People with Disabilities Like MD Actively Seek Work, Overcome Barriers, Survey Finds

People with Disabilities Like MD Actively Seek Work, Overcome Barriers, Survey Finds

A national survey to identify how Americans with disabilities are coping with work and overcoming barriers to employment has found that, despite persistent challenges, their efforts are making a big difference.

The 2015 Kessler Foundation National Employment and Disability Survey (KFNEDS) was conducted by a multidisciplinary team of researchers at the Kessler Foundation and the University of New Hampshire’s Institute on Disability.

The 2015 survey was designed to identify the strategies and resources necessary to sustain people with disabilities in paid employment. Findings can help guide new programs and policies to improve employment outcomes for those with disabilities.

Results from the survey were published in the Journal of Vocational Rehabilitation under the title, “Striving to work and overcoming barriers: Employment strategies and successes of people with disabilities.”

The study looked at how survey participants responded and explored how people with disabilities — including people with muscular dystrophy (MD) — experience barriers to finding a job, leading to poor participation in the labor force, higher unemployment rates, and more wage disparity compared with those without disabilities.

Employment outcomes for people with disabilities vary by individual characteristics as well, such as age, gender, race, ethnicity, marital status, and education.

Older people with a disability are at an increased risk for unemployment, and are more likely to be discriminated against in hiring decisions.

After studying the 2015 KFNEDS survey responses, researchers found that people with disabilities are actively engaging in job preparation and job search efforts and becoming increasingly successful at negotiating obstacles at work.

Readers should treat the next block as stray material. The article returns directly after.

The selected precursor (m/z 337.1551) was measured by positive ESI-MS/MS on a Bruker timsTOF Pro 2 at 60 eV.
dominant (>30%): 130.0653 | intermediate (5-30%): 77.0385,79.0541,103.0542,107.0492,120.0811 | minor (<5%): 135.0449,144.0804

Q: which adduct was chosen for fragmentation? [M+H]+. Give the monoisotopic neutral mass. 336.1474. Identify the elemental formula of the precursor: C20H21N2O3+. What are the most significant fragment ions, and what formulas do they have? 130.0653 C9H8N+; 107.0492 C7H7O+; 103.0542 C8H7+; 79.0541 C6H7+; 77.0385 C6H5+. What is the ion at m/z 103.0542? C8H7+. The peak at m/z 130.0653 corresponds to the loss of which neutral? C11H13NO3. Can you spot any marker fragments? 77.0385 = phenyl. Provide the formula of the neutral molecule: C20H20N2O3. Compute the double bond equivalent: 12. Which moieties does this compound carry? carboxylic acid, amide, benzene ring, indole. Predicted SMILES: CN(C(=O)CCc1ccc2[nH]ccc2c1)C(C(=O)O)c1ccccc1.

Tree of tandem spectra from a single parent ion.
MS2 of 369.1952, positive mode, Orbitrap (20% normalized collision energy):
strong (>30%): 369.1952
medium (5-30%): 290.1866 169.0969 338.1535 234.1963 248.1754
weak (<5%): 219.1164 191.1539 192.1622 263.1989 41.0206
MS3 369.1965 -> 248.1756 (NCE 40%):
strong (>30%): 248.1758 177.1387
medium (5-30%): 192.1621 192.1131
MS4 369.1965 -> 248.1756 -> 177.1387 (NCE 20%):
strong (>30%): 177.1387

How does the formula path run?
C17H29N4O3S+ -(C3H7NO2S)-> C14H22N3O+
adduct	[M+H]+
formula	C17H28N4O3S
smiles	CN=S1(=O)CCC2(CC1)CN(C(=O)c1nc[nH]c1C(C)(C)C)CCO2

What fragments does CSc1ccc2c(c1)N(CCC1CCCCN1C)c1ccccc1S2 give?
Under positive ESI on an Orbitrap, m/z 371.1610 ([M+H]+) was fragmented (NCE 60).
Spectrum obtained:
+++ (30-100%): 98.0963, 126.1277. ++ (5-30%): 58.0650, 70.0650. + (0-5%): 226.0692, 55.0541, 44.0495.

Some challenges to finding and sustaining employment include insufficient education or training, negative attitudes from coworkers, inaccurate assumptions on ability, less pay, and a lack of transportation.

Even though a significant percentage of respondents said they had experienced some of these obstacles themselves, researchers found they were also successfully and gradually overcoming them.

According to the survey, 68.4 percent of respondents are either currently working, looking for work, or have worked since the onset of their disability. More than 42 percent of respondents are currently working.

Although barriers persisted in the workplace, many were able to overcome these challenges, with 45.3 percent saying they were satisfied with their jobs, and 86.6 percent saying they felt accepted in their workplace.

“Approximately 69 percent of those surveyed are striving to work, which is defined as working, actively preparing for employment, searching for jobs, seeking more hours, or overcoming barriers to finding and maintaining employment,” Elaine Katz, of the Kessler Foundation, said in a press release.

“By focusing on the successful outcomes of job-seekers and employees with disabilities, rather than the barriers, we are reframing the discourse and adding to the growing body of knowledge on best employment practices.”

“This review highlights the strategies people with disabilities use to search for work and navigate barriers, a topic largely overlooked in contemporary disability and employment research,” said John O’Neill, PhD, also from the Kessler Foundation. “Our hope is that this information will aid in the development of targeted policies and programs that foster long-term increases in workforce participation among Americans with disabilities.”

Related to this article, last year the Kessler Foundation also published the 2017 Kessler Foundation National Employment and Disability Survey: Supervisor Perspectives, exploring the effectiveness of practices employers use — from their perspective — to recruit, hire, train, and retain people with disabilities in their organizations.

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